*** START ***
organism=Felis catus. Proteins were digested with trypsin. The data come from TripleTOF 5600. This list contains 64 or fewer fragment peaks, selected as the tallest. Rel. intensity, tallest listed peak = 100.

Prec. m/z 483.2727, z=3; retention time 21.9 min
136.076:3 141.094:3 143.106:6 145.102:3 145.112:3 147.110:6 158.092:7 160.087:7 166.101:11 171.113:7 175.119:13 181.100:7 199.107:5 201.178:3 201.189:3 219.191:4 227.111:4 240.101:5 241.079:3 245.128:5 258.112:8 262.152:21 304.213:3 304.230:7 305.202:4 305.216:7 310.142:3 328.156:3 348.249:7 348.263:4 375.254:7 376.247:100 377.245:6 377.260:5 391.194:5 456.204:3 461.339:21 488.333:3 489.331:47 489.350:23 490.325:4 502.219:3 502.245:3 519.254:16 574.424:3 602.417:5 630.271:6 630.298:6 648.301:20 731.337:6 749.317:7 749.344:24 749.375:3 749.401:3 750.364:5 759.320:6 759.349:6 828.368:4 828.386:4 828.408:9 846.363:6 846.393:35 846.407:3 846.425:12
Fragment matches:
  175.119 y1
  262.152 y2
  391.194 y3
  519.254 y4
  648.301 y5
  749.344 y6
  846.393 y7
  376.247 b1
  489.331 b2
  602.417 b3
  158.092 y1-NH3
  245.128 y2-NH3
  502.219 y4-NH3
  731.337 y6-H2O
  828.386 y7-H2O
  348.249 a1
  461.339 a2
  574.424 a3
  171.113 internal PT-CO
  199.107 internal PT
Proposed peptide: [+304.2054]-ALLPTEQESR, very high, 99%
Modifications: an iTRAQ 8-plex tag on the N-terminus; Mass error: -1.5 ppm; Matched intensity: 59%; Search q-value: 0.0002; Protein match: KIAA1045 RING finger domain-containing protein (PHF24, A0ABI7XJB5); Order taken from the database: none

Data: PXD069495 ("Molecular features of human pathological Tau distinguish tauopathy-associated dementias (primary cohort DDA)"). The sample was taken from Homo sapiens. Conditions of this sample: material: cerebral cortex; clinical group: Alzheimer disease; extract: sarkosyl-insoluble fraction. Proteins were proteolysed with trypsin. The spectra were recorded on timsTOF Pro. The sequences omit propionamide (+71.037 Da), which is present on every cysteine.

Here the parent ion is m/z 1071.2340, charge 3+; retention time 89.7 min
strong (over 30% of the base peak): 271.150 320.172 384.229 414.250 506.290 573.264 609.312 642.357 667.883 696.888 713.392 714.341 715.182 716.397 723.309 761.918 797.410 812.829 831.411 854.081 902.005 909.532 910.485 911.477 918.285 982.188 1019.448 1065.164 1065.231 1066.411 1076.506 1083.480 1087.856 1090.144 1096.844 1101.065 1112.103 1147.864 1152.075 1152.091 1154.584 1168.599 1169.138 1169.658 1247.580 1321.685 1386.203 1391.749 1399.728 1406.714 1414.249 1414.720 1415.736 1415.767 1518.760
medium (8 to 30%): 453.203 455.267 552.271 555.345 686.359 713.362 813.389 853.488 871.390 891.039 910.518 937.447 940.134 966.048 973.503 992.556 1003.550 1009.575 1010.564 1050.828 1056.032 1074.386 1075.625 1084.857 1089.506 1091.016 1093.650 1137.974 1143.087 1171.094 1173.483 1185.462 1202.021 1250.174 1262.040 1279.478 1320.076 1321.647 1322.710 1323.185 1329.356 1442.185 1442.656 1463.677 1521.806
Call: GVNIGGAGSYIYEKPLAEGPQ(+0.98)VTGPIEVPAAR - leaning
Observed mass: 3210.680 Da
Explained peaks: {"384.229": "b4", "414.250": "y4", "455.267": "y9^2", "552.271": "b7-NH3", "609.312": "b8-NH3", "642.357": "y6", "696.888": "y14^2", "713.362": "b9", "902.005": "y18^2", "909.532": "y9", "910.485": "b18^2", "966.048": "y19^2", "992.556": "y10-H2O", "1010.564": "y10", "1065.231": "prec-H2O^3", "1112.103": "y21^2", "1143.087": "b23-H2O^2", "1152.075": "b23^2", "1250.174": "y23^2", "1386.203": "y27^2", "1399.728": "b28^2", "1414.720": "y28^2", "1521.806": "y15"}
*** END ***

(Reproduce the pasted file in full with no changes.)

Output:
organism=Felis catus. Proteins were digested with trypsin. The data come from TripleTOF 5600. This list contains 64 or fewer fragment peaks, selected as the tallest. Rel. intensity, tallest listed peak = 100.

Prec. m/z 483.2727, z=3; retention time 21.9 min
136.076:3 141.094:3 143.106:6 145.102:3 145.112:3 147.110:6 158.092:7 160.087:7 166.101:11 171.113:7 175.119:13 181.100:7 199.107:5 201.178:3 201.189:3 219.191:4 227.111:4 240.101:5 241.079:3 245.128:5 258.112:8 262.152:21 304.213:3 304.230:7 305.202:4 305.216:7 310.142:3 328.156:3 348.249:7 348.263:4 375.254:7 376.247:100 377.245:6 377.260:5 391.194:5 456.204:3 461.339:21 488.333:3 489.331:47 489.350:23 490.325:4 502.219:3 502.245:3 519.254:16 574.424:3 602.417:5 630.271:6 630.298:6 648.301:20 731.337:6 749.317:7 749.344:24 749.375:3 749.401:3 750.364:5 759.320:6 759.349:6 828.368:4 828.386:4 828.408:9 846.363:6 846.393:35 846.407:3 846.425:12
Fragment matches:
  175.119 y1
  262.152 y2
  391.194 y3
  519.254 y4
  648.301 y5
  749.344 y6
  846.393 y7
  376.247 b1
  489.331 b2
  602.417 b3
  158.092 y1-NH3
  245.128 y2-NH3
  502.219 y4-NH3
  731.337 y6-H2O
  828.386 y7-H2O
  348.249 a1
  461.339 a2
  574.424 a3
  171.113 internal PT-CO
  199.107 internal PT
Proposed peptide: [+304.2054]-ALLPTEQESR, very high, 99%
Modifications: an iTRAQ 8-plex tag on the N-terminus; Mass error: -1.5 ppm; Matched intensity: 59%; Search q-value: 0.0002; Protein match: KIAA1045 RING finger domain-containing protein (PHF24, A0ABI7XJB5); Order taken from the database: none

Data: PXD069495 ("Molecular features of human pathological Tau distinguish tauopathy-associated dementias (primary cohort DDA)"). The sample was taken from Homo sapiens. Conditions of this sample: material: cerebral cortex; clinical group: Alzheimer disease; extract: sarkosyl-insoluble fraction. Proteins were proteolysed with trypsin. The spectra were recorded on timsTOF Pro. The sequences omit propionamide (+71.037 Da), which is present on every cysteine.

Here the parent ion is m/z 1071.2340, charge 3+; retention time 89.7 min
strong (over 30% of the base peak): 271.150 320.172 384.229 414.250 506.290 573.264 609.312 642.357 667.883 696.888 713.392 714.341 715.182 716.397 723.309 761.918 797.410 812.829 831.411 854.081 902.005 909.532 910.485 911.477 918.285 982.188 1019.448 1065.164 1065.231 1066.411 1076.506 1083.480 1087.856 1090.144 1096.844 1101.065 1112.103 1147.864 1152.075 1152.091 1154.584 1168.599 1169.138 1169.658 1247.580 1321.685 1386.203 1391.749 1399.728 1406.714 1414.249 1414.720 1415.736 1415.767 1518.760
medium (8 to 30%): 453.203 455.267 552.271 555.345 686.359 713.362 813.389 853.488 871.390 891.039 910.518 937.447 940.134 966.048 973.503 992.556 1003.550 1009.575 1010.564 1050.828 1056.032 1074.386 1075.625 1084.857 1089.506 1091.016 1093.650 1137.974 1143.087 1171.094 1173.483 1185.462 1202.021 1250.174 1262.040 1279.478 1320.076 1321.647 1322.710 1323.185 1329.356 1442.185 1442.656 1463.677 1521.806
Call: GVNIGGAGSYIYEKPLAEGPQ(+0.98)VTGPIEVPAAR - leaning
Observed mass: 3210.680 Da
Explained peaks: {"384.229": "b4", "414.250": "y4", "455.267": "y9^2", "552.271": "b7-NH3", "609.312": "b8-NH3", "642.357": "y6", "696.888": "y14^2", "713.362": "b9", "902.005": "y18^2", "909.532": "y9", "910.485": "b18^2", "966.048": "y19^2", "992.556": "y10-H2O", "1010.564": "y10", "1065.231": "prec-H2O^3", "1112.103": "y21^2", "1143.087": "b23-H2O^2", "1152.075": "b23^2", "1250.174": "y23^2", "1386.203": "y27^2", "1399.728": "b28^2", "1414.720": "y28^2", "1521.806": "y15"}